Friday, April 18, 2014

Good Friday

If you look around you’ll see that crosses are all around us. On church steeples, around people’s necks, on hot cross buns, on wwjd (what would Jesus do?) bracelets.

This is not new. The cross and various other cruciforms - or cross-like images - have long been used by various cultures and religions as symbols of life. 

For some, the cross might depict the four corners of the earth, the four elements of creation, the four beasts in a scheme of the zodiac, the four solstices and equinoxes, the four winds that bring rain.

Ancient Egypt used the cross as symbol of eternal life. Much New Age religion has popularized the image of a cross-tree, with each corner representing one season of the tree's annual cycle. In all these examples, the cross is a symbol of the life of nature or community.(Gail Ramshaw, Treasures Old and New)

But try telling that to Roman-occupied Israel. To them, the cross was anything but life-giving. Too many of them had seen friends and loved ones murdered on them. Too many had encountered forests of crosses, terrible reminders to anyone who broke Roman law. From stealing to murder, the punishment was the same. They had to keep these rebellious folks in line somehow.

That's why the crowds cheered when Jesus arrived in the Holy City. Finally, someone was coming who would stop the cruelty, throw the Romans out, and bring Israel back to its former glory, a glory not seen since King David ruled, so many years ago. AndtThey pinned all their hopes on this poor, backwoods preacher.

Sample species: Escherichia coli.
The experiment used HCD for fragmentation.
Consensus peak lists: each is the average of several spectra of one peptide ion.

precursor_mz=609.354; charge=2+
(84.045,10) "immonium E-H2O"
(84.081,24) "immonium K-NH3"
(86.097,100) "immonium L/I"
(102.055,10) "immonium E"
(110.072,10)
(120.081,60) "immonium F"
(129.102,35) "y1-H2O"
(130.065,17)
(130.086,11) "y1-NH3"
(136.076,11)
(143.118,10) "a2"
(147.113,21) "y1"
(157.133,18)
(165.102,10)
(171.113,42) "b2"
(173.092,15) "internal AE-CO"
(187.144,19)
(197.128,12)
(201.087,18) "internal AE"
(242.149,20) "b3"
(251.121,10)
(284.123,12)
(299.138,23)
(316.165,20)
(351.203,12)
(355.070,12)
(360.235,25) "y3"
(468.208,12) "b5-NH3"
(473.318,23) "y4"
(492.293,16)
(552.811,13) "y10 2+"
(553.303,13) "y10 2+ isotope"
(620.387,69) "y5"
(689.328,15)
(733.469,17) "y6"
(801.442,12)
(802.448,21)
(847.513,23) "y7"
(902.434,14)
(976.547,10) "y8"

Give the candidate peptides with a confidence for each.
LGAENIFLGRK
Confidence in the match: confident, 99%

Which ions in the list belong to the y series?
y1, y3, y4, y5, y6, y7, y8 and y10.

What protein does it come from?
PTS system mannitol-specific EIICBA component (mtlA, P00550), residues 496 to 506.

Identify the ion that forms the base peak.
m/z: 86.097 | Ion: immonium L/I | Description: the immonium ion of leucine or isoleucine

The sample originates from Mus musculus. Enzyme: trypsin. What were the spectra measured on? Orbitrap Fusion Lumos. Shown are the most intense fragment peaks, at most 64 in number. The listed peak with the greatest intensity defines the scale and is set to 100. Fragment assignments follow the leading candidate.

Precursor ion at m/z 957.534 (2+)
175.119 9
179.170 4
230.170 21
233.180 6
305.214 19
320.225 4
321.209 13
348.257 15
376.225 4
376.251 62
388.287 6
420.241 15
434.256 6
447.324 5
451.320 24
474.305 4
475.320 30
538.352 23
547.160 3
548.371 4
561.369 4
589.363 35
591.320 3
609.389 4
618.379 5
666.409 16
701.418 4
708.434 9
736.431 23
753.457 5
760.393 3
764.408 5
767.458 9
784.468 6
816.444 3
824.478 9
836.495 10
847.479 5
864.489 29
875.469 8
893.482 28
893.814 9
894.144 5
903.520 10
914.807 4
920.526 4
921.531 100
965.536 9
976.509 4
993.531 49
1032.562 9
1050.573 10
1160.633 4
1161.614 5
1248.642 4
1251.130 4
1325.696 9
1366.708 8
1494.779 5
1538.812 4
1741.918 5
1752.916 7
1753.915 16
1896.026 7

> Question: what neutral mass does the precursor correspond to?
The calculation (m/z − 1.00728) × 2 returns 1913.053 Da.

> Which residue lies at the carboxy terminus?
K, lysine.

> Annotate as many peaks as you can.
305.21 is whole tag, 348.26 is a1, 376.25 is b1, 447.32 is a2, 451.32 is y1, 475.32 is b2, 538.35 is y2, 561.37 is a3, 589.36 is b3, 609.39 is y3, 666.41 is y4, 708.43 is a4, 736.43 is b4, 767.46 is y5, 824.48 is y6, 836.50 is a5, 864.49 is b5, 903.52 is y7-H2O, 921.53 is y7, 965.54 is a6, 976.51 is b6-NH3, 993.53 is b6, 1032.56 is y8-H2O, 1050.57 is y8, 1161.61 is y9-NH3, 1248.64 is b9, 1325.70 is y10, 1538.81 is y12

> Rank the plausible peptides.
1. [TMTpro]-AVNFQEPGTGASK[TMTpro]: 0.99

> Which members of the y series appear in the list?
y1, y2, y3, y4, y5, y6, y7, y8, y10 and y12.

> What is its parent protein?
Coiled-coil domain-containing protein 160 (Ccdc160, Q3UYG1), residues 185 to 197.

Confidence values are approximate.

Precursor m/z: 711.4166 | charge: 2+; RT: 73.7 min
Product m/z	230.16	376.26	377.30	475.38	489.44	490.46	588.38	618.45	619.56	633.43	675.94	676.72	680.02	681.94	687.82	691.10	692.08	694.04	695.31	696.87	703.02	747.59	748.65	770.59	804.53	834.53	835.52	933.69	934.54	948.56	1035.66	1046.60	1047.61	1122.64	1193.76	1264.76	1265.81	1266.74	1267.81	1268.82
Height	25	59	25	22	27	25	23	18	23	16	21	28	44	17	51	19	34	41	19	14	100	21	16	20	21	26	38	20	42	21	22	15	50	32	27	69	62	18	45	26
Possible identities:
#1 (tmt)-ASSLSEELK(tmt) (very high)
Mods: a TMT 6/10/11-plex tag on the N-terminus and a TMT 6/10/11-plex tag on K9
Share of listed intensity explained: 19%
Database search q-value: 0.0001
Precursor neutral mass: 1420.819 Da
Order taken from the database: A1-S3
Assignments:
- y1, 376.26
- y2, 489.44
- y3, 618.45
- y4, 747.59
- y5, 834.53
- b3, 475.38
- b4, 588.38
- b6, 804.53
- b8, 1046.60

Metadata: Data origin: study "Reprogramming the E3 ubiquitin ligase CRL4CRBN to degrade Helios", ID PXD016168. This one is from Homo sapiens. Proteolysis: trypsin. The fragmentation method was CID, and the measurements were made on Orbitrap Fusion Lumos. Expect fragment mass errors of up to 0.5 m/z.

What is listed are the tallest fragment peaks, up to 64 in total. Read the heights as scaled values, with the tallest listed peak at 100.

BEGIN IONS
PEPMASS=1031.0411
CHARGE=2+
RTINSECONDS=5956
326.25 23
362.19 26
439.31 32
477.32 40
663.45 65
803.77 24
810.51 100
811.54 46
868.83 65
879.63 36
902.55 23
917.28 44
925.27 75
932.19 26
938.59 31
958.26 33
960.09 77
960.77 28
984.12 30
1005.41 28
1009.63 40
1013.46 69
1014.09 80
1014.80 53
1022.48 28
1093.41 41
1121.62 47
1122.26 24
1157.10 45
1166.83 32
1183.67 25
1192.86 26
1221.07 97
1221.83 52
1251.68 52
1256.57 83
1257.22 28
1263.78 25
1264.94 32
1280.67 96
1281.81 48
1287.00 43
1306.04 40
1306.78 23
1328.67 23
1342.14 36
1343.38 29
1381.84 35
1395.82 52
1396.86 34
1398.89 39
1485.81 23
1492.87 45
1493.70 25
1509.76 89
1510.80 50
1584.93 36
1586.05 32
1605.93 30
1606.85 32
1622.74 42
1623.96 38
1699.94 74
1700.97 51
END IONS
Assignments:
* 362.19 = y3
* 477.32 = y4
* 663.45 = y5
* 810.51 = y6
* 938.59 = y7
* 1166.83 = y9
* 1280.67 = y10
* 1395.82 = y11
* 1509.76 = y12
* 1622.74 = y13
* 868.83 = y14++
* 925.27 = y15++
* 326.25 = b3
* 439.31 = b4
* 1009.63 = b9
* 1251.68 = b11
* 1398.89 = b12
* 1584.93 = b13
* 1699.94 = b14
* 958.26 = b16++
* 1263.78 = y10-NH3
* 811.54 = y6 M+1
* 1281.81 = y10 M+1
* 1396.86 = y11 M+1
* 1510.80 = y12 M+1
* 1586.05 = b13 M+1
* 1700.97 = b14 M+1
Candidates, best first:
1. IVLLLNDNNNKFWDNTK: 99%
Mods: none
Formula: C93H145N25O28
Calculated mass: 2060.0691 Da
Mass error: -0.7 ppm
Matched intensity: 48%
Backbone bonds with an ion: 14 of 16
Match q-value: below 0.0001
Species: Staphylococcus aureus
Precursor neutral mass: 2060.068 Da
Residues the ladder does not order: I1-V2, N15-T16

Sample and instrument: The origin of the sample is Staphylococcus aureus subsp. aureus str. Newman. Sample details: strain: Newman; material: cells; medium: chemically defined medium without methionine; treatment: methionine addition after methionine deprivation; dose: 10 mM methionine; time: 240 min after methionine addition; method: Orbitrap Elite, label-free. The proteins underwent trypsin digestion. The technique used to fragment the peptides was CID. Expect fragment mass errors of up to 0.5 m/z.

He could heal sick people. Maybe he could heal the political sickness that kept God's people from inheriting their destiny.

He could cast out demons. Maybe he could cast out the demonic tyranny of these Roman oppressors.

He could raise the dead. Maybe he could raise the people to reclaim their citizenship as God’s chosen people, a light to the nations.

But when they saw Jesus in handcuffs, they started asking questions. When he wouldn't speak up for himself, they grumbled amongst each other. 

If he wouldn’t defend himself, then he wouldn’t defend them. If he wouldn’t rescue himself, he couldn’t save them.

So when they realized he wasn't going to be the liberator they hoped, they turned against him and watched him die.

The cross was saved for lowest class of people. The Romans knew that it was the most painful and horrific form of torture and death. The victim could hang there for days. And when the Romans got bored they crucified their victims upside down while their families watched in agony.

So, for many of these people, the cross was anything but life-giving.